Meadowbrook 1 & 2 BDRM apartments- Mora, starting at $670 + electric. Available immediately. No smoking, no pets. Contact Denny, 507-269-7639. For Rent: Pine City 7 bedroom/3 bath upper level home with washer/dryer. $1,500 utilities included. Off street parking, new floor and paint. No smoking. No pets. Call: 612-581-0075

The Classifieds The Classifieds The Classifieds


Call or to place your ad.


You’ve Got It!

Somebody Wants It!

Placing a classified ad is an easy and affordable way to make your wares the focus of attention among potential buyers.

What are you waiting for? Contact us today! Isanti-Chisago County Star 763-689-1181

Sell it in the classifieds 763-689-1181 or

Neat as a pin- in town 3 bdrm 2 bath - quick closing available Doug @ Heartland Realty 320-630-6651 One owner private 40 acre – built new in 2003 -4 bdrm 2.5 baths – full finished basement – heated garage – Doug @Heartland Realty 320-630-6651 20 acers – tar roaddriveway is in – electric at site – build or recreational land great location – Doug @Heartland Realty 320-630-6651 20 acre country home - 4 bdrm -2.5 bath- full unfinished basement - built new in 2005 - priced rightDoug @Heartland Realty 320-630-6651

AFFORDABLE COURT PLANS We accept payments – No co-signer required!

Bankruptcy $965* • Divorce/Custody $570* DUI/Civil/Other starts $330* *court fees additional • debt relief agency

612-326-3300 or 218-828-4483


Drivers: Immediate Openings!


Free to great home: (George), Siamese male, neutered, front declawed. 11 years Sept. 2018. Large vocabulary. Adults or teens only, not young children. Personal things included. 320-272-9980.


YOU’VE GOT IT. Somebody else

FEBRUARY 15, 2018



Drivers: $3000 Sign On Bonus! CDL-A or B Delivery Locally in St. Paul! Excellent Pay & Benefits Call 855-976-6836 Wanted –Laborer On pole-shed construction, no exper. necessary, long hours, heavy lifting, able to do heights. Call 9am-8pm 320-629-3204

Chisago County Public Works Position Opportunities GIS Specialist

This position provides assistance and expertise with enterprise GIS maintenance, map production, GIS application/interface configuration and development, user training/troubleshooting and other duties that support the asset management and data information systems functions for Public Works. Minimum qualifications include a four year degree in GIS, MIS, computer science, land surveying or related field. GIS certification, four years experience, valid drivers license. $23.59 to $32.37 DOQ

Project Engineer

HIRING FAIR Wednesday, Feb. 21, 2018 3:00-6:00pm • Flexible Hours-Days, Nights, Weekends • Looking for all positions — Sales, Cashiering,Yard/Receiving, Morning Stock


Competitive Pay plus an additional $2.50/hour on the weekend Team member discounts Instant Pro¿t Sharing Bonus Endless career opportunities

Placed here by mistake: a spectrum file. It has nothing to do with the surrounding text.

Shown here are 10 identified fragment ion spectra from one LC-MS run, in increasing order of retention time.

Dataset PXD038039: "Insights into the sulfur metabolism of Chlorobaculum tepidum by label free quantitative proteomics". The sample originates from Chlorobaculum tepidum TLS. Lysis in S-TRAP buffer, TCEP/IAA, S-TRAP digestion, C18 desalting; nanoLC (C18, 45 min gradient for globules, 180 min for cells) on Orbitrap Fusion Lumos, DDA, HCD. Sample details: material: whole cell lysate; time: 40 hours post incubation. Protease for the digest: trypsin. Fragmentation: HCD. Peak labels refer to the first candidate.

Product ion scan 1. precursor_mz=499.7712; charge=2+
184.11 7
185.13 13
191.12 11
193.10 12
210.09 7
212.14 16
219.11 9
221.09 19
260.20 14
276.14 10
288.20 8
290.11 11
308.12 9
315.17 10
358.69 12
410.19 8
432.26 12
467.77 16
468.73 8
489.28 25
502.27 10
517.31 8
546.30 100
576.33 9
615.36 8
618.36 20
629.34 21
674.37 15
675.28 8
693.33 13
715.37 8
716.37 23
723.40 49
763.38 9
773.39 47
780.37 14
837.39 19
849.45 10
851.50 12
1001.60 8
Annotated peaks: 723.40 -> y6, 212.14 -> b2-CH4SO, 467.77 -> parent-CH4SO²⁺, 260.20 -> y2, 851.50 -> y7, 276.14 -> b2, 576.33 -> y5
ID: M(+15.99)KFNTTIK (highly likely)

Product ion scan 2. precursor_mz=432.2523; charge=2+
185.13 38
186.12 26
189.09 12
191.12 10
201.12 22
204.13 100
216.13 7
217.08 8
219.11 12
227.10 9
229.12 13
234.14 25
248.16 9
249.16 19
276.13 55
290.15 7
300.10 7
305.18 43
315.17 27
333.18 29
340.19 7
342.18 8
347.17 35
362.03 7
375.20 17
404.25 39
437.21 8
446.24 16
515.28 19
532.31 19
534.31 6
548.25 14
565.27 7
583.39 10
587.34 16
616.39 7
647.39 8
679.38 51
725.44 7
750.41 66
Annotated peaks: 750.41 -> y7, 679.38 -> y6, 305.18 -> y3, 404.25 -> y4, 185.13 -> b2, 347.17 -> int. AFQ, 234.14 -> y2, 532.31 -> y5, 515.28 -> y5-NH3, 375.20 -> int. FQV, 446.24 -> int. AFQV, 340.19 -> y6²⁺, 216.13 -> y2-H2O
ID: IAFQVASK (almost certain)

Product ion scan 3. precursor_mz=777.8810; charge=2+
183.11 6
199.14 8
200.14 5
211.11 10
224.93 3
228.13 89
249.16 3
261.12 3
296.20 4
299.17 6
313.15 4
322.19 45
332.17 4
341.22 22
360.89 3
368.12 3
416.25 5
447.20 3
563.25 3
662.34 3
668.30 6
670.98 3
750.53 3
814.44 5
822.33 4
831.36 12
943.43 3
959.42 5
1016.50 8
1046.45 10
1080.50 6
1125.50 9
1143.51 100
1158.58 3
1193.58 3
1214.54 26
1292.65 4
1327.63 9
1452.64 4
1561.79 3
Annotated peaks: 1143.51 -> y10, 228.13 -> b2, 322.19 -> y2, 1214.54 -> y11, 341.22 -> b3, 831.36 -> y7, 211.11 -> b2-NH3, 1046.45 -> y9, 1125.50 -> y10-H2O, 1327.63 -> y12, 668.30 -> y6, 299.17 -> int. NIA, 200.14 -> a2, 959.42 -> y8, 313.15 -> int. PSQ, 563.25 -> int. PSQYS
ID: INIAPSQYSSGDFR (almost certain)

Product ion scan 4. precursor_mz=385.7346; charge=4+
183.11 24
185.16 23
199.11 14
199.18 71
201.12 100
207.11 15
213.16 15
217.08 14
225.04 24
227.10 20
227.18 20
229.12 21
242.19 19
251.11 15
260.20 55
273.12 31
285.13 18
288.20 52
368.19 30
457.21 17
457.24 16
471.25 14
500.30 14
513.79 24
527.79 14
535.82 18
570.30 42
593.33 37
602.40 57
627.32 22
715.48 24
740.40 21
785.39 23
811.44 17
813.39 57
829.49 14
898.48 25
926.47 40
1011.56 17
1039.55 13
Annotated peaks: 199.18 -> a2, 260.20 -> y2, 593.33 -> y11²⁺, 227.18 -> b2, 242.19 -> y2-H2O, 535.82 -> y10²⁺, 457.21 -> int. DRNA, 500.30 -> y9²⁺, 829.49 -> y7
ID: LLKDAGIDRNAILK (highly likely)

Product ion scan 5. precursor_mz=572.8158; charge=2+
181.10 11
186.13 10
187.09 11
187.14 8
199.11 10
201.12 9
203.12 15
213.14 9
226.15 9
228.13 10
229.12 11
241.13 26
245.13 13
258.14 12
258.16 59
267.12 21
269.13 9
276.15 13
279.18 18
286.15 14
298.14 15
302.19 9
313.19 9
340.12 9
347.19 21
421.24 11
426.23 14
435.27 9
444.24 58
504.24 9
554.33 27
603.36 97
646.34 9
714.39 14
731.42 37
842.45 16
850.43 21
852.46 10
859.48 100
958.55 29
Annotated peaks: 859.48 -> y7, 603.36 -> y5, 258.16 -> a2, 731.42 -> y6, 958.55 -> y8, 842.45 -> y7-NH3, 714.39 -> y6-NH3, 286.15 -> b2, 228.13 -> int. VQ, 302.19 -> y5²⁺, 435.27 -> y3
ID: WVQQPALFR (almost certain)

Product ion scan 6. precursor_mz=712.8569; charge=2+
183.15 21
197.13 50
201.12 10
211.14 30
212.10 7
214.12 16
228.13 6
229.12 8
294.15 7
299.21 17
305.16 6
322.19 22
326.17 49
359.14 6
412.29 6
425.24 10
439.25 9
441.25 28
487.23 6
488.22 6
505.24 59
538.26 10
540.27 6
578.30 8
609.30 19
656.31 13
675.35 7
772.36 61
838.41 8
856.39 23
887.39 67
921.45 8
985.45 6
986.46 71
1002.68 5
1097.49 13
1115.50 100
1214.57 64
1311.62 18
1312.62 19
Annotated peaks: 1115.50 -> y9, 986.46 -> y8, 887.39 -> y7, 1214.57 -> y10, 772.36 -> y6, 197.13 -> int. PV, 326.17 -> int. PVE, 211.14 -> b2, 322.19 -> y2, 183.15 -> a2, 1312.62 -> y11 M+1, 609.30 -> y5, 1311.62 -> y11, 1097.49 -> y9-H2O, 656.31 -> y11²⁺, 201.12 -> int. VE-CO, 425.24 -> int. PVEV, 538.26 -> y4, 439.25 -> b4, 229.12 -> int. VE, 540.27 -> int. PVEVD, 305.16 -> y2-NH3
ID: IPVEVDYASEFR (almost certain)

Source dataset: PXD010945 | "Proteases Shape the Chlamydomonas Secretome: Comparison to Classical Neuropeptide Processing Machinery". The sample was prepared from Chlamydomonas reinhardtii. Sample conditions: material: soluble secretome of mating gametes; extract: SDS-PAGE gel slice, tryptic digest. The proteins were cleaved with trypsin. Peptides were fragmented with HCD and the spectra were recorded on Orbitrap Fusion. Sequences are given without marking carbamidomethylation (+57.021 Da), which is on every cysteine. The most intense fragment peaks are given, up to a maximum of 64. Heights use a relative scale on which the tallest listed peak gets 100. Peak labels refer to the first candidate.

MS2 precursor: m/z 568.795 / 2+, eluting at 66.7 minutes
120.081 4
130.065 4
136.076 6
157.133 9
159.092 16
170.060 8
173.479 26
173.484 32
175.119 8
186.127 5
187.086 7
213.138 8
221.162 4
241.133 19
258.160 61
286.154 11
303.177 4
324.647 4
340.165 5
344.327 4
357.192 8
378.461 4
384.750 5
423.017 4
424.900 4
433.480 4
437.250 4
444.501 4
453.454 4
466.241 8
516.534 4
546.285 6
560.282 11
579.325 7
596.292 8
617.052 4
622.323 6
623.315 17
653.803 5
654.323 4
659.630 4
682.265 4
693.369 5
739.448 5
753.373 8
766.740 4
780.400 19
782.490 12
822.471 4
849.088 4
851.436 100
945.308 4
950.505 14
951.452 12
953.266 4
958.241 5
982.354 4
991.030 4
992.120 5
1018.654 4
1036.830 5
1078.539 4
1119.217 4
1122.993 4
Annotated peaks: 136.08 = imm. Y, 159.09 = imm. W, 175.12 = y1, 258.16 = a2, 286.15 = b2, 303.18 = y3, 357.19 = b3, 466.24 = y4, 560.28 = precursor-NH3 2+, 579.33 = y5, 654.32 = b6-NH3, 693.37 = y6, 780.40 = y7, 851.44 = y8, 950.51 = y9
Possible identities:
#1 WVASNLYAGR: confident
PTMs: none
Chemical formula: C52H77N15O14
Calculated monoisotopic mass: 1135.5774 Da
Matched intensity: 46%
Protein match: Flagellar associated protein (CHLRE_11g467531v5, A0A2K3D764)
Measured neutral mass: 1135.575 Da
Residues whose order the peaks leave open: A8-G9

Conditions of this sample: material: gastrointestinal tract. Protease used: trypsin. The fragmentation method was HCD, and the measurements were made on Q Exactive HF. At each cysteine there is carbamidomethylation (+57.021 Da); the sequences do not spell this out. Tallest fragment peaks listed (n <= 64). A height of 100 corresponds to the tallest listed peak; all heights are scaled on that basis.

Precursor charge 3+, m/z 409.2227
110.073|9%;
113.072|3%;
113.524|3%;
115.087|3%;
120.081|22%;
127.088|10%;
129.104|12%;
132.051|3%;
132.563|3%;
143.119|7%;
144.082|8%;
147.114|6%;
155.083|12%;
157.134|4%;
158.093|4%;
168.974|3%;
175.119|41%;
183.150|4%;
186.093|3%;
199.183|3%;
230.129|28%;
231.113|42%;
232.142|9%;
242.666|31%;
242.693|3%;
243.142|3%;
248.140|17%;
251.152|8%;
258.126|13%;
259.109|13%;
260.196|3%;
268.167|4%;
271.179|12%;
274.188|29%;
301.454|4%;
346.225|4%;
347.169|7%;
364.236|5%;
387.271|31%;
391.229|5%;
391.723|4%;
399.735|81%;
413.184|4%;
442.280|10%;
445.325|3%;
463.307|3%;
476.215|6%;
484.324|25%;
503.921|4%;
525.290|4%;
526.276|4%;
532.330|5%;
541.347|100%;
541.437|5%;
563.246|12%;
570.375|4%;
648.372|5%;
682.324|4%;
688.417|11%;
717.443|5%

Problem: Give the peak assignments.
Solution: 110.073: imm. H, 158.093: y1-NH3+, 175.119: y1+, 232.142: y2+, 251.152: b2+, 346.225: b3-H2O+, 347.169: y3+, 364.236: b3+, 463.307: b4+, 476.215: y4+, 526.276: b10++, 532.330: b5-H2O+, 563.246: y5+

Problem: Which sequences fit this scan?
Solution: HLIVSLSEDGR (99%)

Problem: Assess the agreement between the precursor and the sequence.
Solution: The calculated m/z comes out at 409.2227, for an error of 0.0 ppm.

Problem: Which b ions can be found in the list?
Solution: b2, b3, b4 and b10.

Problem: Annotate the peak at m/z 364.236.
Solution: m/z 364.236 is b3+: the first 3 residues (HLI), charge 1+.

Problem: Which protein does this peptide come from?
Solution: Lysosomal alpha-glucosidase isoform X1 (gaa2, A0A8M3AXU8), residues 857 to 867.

Interviews on-the-spot!

Must be 18 years of age with HS Diploma or 19+ years of age with no HS Diploma. For more information please stop by the Building Materials desk and ask for Human Resources. Where: 2355 Second Ave SE, Cambridge, MN 55008

WANTED Wanted Full Time employee on our 400 cow dairy farm. This person would operate a skid steer and work with dairy cattle. No experience necessary. Regular time off, bonuses and benefits.


Responsible for providing complex highway engineering design and analysis. Determines data collection needs, geometric design, pavement design, hydrologic and hydraulic design. Interprets state and federal regulations, preparation of environmental permits and reports. Determines right-of-way and highway easement needs. Minimum qualifications include a four year degree in civil engineering and four years of experience and a valid drivers license. $27.78 to 38.21 DOQ.

FEBRUARY 15, 2018

Your spark makes us Walmart #2352 2101 Second Ave., SE • Cambridge, MN 55008


Overnight Maintenance: Janitorial 10pm-7am Starting at $12.50

Cap 1 (Unloading/Stocking/ Price Change) 4am-1pm Starting at $11.00

Walmart is an equal opportunity employer.

Assistant County Surveyor

Responsible for technical work involving the supervision of field survey and drafting personnel. Assists the county surveyor in the planning, coordination and administration of land survey projects. Plans and assigns the work of drafting and field survey staff and reviews their work for accuracy and compliance. Interprets legal descriptions, surveys and boundary disputes. Minimum qualifications include licensure as a Minnesota Land Surveyor OR 15 years of experience. Valid drivers license. Must have a complete understanding of GIS Arc Map and CAD drafting. $24.94 to 34.24 DOQ Apply at: Deadline to apply is February 23, 2018.